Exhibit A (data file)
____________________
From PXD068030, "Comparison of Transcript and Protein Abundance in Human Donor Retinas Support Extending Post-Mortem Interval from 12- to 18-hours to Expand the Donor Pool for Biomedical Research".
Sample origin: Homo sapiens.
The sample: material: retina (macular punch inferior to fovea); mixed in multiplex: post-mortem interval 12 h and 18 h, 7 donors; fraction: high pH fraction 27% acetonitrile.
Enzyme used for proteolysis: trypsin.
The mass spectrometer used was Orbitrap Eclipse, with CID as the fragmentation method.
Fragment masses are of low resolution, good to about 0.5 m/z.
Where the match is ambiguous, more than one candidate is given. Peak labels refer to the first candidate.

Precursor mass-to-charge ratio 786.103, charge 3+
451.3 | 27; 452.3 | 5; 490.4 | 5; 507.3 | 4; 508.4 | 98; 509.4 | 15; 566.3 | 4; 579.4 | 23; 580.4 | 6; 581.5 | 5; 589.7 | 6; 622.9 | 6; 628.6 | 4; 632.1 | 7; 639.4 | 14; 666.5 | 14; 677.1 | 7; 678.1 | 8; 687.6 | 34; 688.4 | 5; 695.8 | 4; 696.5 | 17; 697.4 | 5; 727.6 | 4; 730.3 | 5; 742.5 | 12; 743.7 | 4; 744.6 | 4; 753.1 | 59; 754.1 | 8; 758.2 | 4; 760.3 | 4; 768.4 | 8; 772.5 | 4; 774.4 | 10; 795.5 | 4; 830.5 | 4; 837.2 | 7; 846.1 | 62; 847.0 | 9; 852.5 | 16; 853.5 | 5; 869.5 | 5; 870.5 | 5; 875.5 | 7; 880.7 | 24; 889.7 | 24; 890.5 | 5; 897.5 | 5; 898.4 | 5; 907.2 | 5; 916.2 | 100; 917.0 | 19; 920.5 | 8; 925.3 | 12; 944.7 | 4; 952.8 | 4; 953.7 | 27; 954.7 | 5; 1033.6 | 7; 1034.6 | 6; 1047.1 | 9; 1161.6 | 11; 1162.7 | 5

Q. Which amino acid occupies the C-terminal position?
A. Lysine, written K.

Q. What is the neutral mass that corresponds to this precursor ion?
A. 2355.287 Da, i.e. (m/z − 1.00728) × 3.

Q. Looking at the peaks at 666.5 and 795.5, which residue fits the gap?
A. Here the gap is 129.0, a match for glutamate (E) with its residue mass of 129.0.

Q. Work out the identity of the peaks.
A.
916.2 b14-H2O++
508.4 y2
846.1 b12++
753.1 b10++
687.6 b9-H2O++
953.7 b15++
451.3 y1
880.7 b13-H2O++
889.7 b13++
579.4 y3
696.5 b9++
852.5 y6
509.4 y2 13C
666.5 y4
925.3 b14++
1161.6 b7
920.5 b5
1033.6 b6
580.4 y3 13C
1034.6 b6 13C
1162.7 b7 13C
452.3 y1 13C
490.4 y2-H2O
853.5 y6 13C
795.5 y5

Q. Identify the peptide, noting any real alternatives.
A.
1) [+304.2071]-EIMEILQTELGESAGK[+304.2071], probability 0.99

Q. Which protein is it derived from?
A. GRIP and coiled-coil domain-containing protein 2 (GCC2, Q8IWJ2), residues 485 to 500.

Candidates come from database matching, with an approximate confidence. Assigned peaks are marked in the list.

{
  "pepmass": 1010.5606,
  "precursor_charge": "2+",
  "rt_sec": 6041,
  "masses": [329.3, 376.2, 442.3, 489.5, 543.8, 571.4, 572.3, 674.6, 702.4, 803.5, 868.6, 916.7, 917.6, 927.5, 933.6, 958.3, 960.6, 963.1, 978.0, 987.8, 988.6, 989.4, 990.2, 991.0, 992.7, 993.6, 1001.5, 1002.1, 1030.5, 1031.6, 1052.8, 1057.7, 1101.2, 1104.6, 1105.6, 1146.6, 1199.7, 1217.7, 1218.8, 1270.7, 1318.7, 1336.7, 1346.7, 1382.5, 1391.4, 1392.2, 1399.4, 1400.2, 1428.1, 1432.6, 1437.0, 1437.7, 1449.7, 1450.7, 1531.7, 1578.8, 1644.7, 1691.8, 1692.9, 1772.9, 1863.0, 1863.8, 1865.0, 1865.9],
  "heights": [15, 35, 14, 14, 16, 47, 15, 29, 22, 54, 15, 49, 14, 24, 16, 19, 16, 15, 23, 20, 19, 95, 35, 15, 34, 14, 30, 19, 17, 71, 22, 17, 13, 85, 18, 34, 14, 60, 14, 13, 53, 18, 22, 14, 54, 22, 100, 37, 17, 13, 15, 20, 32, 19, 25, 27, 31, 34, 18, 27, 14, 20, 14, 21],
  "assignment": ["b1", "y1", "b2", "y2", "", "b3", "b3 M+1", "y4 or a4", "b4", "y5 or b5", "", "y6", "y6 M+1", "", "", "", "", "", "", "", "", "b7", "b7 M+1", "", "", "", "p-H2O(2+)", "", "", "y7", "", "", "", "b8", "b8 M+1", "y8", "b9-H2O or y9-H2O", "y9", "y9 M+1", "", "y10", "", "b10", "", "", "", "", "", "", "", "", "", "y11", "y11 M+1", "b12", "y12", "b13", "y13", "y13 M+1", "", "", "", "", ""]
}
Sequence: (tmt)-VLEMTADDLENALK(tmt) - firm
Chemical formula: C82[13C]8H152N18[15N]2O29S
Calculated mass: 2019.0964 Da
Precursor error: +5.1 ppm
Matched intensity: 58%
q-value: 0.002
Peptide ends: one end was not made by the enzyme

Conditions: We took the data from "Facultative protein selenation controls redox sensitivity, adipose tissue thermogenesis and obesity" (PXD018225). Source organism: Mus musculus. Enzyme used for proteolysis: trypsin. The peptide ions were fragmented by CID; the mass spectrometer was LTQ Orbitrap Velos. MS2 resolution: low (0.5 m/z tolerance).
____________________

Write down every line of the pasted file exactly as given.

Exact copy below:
From PXD068030, "Comparison of Transcript and Protein Abundance in Human Donor Retinas Support Extending Post-Mortem Interval from 12- to 18-hours to Expand the Donor Pool for Biomedical Research".
Sample origin: Homo sapiens.
The sample: material: retina (macular punch inferior to fovea); mixed in multiplex: post-mortem interval 12 h and 18 h, 7 donors; fraction: high pH fraction 27% acetonitrile.
Enzyme used for proteolysis: trypsin.
The mass spectrometer used was Orbitrap Eclipse, with CID as the fragmentation method.
Fragment masses are of low resolution, good to about 0.5 m/z.
Where the match is ambiguous, more than one candidate is given. Peak labels refer to the first candidate.

Precursor mass-to-charge ratio 786.103, charge 3+
451.3 | 27; 452.3 | 5; 490.4 | 5; 507.3 | 4; 508.4 | 98; 509.4 | 15; 566.3 | 4; 579.4 | 23; 580.4 | 6; 581.5 | 5; 589.7 | 6; 622.9 | 6; 628.6 | 4; 632.1 | 7; 639.4 | 14; 666.5 | 14; 677.1 | 7; 678.1 | 8; 687.6 | 34; 688.4 | 5; 695.8 | 4; 696.5 | 17; 697.4 | 5; 727.6 | 4; 730.3 | 5; 742.5 | 12; 743.7 | 4; 744.6 | 4; 753.1 | 59; 754.1 | 8; 758.2 | 4; 760.3 | 4; 768.4 | 8; 772.5 | 4; 774.4 | 10; 795.5 | 4; 830.5 | 4; 837.2 | 7; 846.1 | 62; 847.0 | 9; 852.5 | 16; 853.5 | 5; 869.5 | 5; 870.5 | 5; 875.5 | 7; 880.7 | 24; 889.7 | 24; 890.5 | 5; 897.5 | 5; 898.4 | 5; 907.2 | 5; 916.2 | 100; 917.0 | 19; 920.5 | 8; 925.3 | 12; 944.7 | 4; 952.8 | 4; 953.7 | 27; 954.7 | 5; 1033.6 | 7; 1034.6 | 6; 1047.1 | 9; 1161.6 | 11; 1162.7 | 5

Q. Which amino acid occupies the C-terminal position?
A. Lysine, written K.

Q. What is the neutral mass that corresponds to this precursor ion?
A. 2355.287 Da, i.e. (m/z − 1.00728) × 3.

Q. Looking at the peaks at 666.5 and 795.5, which residue fits the gap?
A. Here the gap is 129.0, a match for glutamate (E) with its residue mass of 129.0.

Q. Work out the identity of the peaks.
A.
916.2 b14-H2O++
508.4 y2
846.1 b12++
753.1 b10++
687.6 b9-H2O++
953.7 b15++
451.3 y1
880.7 b13-H2O++
889.7 b13++
579.4 y3
696.5 b9++
852.5 y6
509.4 y2 13C
666.5 y4
925.3 b14++
1161.6 b7
920.5 b5
1033.6 b6
580.4 y3 13C
1034.6 b6 13C
1162.7 b7 13C
452.3 y1 13C
490.4 y2-H2O
853.5 y6 13C
795.5 y5

Q. Identify the peptide, noting any real alternatives.
A.
1) [+304.2071]-EIMEILQTELGESAGK[+304.2071], probability 0.99

Q. Which protein is it derived from?
A. GRIP and coiled-coil domain-containing protein 2 (GCC2, Q8IWJ2), residues 485 to 500.

Candidates come from database matching, with an approximate confidence. Assigned peaks are marked in the list.

{
  "pepmass": 1010.5606,
  "precursor_charge": "2+",
  "rt_sec": 6041,
  "masses": [329.3, 376.2, 442.3, 489.5, 543.8, 571.4, 572.3, 674.6, 702.4, 803.5, 868.6, 916.7, 917.6, 927.5, 933.6, 958.3, 960.6, 963.1, 978.0, 987.8, 988.6, 989.4, 990.2, 991.0, 992.7, 993.6, 1001.5, 1002.1, 1030.5, 1031.6, 1052.8, 1057.7, 1101.2, 1104.6, 1105.6, 1146.6, 1199.7, 1217.7, 1218.8, 1270.7, 1318.7, 1336.7, 1346.7, 1382.5, 1391.4, 1392.2, 1399.4, 1400.2, 1428.1, 1432.6, 1437.0, 1437.7, 1449.7, 1450.7, 1531.7, 1578.8, 1644.7, 1691.8, 1692.9, 1772.9, 1863.0, 1863.8, 1865.0, 1865.9],
  "heights": [15, 35, 14, 14, 16, 47, 15, 29, 22, 54, 15, 49, 14, 24, 16, 19, 16, 15, 23, 20, 19, 95, 35, 15, 34, 14, 30, 19, 17, 71, 22, 17, 13, 85, 18, 34, 14, 60, 14, 13, 53, 18, 22, 14, 54, 22, 100, 37, 17, 13, 15, 20, 32, 19, 25, 27, 31, 34, 18, 27, 14, 20, 14, 21],
  "assignment": ["b1", "y1", "b2", "y2", "", "b3", "b3 M+1", "y4 or a4", "b4", "y5 or b5", "", "y6", "y6 M+1", "", "", "", "", "", "", "", "", "b7", "b7 M+1", "", "", "", "p-H2O(2+)", "", "", "y7", "", "", "", "b8", "b8 M+1", "y8", "b9-H2O or y9-H2O", "y9", "y9 M+1", "", "y10", "", "b10", "", "", "", "", "", "", "", "", "", "y11", "y11 M+1", "b12", "y12", "b13", "y13", "y13 M+1", "", "", "", "", ""]
}
Sequence: (tmt)-VLEMTADDLENALK(tmt) - firm
Chemical formula: C82[13C]8H152N18[15N]2O29S
Calculated mass: 2019.0964 Da
Precursor error: +5.1 ppm
Matched intensity: 58%
q-value: 0.002
Peptide ends: one end was not made by the enzyme

Conditions: We took the data from "Facultative protein selenation controls redox sensitivity, adipose tissue thermogenesis and obesity" (PXD018225). Source organism: Mus musculus. Enzyme used for proteolysis: trypsin. The peptide ions were fragmented by CID; the mass spectrometer was LTQ Orbitrap Velos. MS2 resolution: low (0.5 m/z tolerance).